Originally Posted by Jeffrey Cupra
I tend to lean towards the more competetive programming although I find myself more of an intermediate.
In my opinion, this is one of the biggest mistakes right here. I'll throw in my 2cents based on personal experience, experience from those I've trained, what I've learned, studied and the amount of years that I've spent obsessing about learning from the mistakes or experiences of others.
1. Always train towards your goals. If you don't, you won't know if the plan or route to get there is working. If you don't have a goal, well, that's like getting in the car and driving, not knowing exactly where you are going and then getting ****ed when you run out of gas before arriving at the magical destination.
2. The best training program is the one you aren't doing. You can always obsess about finding something better. First off, in the fitness world, there is no such thing as BEST. If there was, there would be one supplement, one workout program, one nutrition plan. Period. Look in any fitness magazine, use google and walk into any health food store. Clearly, folks haven't figured out exactly what works. Point is, pick something and grind it.
3. Stick with the program. If you want to get stronger and someone a lot stronger than you programs a 9 week strength program - then guess what, you probably want to try it for 9 weeks before deciding to jump ship. Otherwise, why didn't he just say "do this for 15 days, then do whatever and I endorse this as a way to get strong."
I always refer back to a guy at my gym when I was a trainer there. He just worked out but I knew him decently enough. I talked with him all the time, for the better part of a year. We would even do a few workouts together. This guy was a monster. SWAT, ex special forces and had his run prior to all of that in the fitness world - so he knew his stuff (movement, training, programming, etc.) He is my one guy that I've always referred to as the dude that didn't do Crossfit but based on what I knew and saw and how he trained, if he dedicated a full year to Crossfit specific movements, he'd make the games.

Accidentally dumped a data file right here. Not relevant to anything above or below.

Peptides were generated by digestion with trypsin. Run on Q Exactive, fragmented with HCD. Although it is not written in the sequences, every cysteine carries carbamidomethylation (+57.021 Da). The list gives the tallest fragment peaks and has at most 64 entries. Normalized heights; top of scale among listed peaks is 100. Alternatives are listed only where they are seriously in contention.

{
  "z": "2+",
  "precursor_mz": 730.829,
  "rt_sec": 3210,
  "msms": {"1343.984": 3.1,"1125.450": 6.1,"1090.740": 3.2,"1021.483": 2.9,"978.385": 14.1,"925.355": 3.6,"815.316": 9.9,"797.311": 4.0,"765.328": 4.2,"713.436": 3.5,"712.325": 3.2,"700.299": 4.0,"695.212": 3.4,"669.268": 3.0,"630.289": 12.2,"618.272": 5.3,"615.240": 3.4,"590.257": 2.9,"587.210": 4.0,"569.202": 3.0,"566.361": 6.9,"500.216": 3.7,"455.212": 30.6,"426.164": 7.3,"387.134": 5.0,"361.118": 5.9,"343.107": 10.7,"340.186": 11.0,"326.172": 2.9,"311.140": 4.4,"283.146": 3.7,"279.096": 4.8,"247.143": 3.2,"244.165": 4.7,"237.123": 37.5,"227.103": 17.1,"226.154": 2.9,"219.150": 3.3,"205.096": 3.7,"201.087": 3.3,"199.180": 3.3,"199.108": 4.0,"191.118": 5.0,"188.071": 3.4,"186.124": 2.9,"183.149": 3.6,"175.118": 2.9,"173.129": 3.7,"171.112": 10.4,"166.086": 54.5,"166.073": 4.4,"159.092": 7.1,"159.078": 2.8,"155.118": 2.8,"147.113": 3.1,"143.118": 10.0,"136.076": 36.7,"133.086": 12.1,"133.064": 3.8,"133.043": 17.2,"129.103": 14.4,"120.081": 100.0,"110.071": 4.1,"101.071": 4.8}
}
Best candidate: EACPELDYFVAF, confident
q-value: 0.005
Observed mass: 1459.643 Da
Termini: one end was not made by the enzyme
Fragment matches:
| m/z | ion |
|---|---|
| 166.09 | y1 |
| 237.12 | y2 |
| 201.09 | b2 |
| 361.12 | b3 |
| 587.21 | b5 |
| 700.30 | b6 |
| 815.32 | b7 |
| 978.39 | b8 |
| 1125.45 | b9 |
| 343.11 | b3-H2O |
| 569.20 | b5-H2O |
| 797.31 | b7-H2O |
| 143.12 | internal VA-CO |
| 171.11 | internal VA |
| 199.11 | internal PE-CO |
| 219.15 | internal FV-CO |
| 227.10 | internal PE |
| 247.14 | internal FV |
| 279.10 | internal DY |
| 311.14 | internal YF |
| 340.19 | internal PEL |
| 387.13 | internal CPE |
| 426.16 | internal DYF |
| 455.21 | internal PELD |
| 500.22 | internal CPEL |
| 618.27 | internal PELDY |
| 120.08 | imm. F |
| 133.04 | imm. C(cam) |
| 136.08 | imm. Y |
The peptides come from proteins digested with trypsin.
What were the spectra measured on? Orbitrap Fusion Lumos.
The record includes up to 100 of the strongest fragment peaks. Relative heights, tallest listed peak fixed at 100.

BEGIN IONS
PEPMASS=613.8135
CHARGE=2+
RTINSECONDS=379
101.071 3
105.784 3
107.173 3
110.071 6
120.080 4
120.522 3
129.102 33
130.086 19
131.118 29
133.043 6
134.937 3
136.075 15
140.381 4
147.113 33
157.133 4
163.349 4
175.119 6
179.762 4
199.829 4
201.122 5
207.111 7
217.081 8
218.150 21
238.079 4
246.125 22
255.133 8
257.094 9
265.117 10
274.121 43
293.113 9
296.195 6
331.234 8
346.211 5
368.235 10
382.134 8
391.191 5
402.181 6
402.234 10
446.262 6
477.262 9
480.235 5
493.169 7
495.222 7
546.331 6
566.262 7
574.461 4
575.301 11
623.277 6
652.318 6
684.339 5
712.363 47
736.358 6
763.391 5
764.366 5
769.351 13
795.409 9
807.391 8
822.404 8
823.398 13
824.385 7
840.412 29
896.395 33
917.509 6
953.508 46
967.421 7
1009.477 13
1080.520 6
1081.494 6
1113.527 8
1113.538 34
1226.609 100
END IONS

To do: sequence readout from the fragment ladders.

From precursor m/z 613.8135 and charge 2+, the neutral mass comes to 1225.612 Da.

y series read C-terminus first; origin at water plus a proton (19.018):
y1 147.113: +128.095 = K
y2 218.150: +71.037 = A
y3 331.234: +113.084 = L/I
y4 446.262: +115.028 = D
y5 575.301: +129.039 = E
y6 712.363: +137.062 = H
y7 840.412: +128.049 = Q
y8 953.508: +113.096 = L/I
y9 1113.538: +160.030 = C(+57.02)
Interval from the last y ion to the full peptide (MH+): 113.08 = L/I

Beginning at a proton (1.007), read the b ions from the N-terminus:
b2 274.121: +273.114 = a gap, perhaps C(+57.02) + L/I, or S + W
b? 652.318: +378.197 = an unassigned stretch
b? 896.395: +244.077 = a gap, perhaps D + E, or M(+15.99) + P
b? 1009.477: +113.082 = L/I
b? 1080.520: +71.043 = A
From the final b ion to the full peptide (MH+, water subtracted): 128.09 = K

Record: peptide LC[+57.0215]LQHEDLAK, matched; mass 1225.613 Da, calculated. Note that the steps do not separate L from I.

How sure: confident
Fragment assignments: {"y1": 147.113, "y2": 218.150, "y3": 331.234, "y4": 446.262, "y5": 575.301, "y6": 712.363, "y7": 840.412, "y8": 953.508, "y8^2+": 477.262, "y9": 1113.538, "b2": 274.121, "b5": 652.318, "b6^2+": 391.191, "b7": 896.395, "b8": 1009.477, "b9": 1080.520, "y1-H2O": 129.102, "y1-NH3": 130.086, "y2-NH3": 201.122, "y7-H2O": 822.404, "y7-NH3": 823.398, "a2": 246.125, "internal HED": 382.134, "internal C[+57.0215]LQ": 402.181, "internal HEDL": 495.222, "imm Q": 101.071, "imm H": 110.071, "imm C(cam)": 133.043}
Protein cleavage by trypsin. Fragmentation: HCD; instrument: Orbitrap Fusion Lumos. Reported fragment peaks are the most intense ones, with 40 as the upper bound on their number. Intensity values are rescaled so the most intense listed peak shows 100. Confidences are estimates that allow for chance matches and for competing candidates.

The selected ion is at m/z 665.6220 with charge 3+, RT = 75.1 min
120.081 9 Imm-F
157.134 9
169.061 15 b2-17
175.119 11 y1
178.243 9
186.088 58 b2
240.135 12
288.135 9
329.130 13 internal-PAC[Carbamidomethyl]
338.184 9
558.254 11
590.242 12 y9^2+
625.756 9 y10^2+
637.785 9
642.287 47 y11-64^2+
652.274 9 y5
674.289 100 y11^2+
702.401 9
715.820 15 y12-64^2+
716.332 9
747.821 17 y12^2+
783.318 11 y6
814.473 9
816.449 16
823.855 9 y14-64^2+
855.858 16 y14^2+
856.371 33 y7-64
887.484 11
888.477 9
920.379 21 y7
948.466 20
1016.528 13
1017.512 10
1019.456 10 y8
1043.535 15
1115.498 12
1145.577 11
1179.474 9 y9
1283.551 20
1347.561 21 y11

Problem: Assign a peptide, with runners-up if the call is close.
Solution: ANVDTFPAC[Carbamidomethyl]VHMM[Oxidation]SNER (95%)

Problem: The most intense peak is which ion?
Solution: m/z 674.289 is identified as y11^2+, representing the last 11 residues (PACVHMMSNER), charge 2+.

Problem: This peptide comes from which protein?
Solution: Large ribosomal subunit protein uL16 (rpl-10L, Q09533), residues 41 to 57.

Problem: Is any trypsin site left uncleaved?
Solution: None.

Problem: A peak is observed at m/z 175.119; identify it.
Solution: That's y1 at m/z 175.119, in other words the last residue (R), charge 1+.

When we started talking programming, I asked him what he did, because clearly it was working. He said, for the better part of the year, he just ripped out or copy machined a workout from a Muscle and Fitness or Mens Health magazine. The only standards and changes were:
1) the workout had to have exercises and a flow that he believed in. PCs, DLs, Squats, Benching, BW stuff was good but if it was Bosu ball workouts and some crazy surfboard band work he wouldn't do it. Otherwise, the reps, reason, celebrity that did it, the movie role that it was used to prep an actor for, the specific exact movement patterns, etc. Well he didn't care. He just knew pushups and bench and pullups and deadlifts and treadmill sprints were better than isolated tricep kickbacks on a balance board.
2) he would change the tool (DBs vs. Barbell) based on equipment and boredom concerns (so if it said 4x8 Barbell Bench 2 days per week, he might
do 1 day of 4x8 Barbell Bench and 1 day of 4x8 DB Bench).
Otherwise, he just picked the program (which helped him shut his mind off about "what to do" even though he knew "what to do") and stuck with it until the end, which was usually 5-8 weeks. Afterwards, he'd go the store, buy a magazine or just copy and paste another one from M&F magazine online and do that.
Rinse repeat for the better part of the year. And yes, he was certain that it helped him become the dude I mentioned. Someone that could walk into a Crossfit Regional and make a push for the games, with less than a year of actual Crossfit under his belt. He taught me the most important lesson in training and programming. Stick with something you believe in (meaning you know the movements are solid and it meets the goals), grind it and push hard at it and see it through until the very end.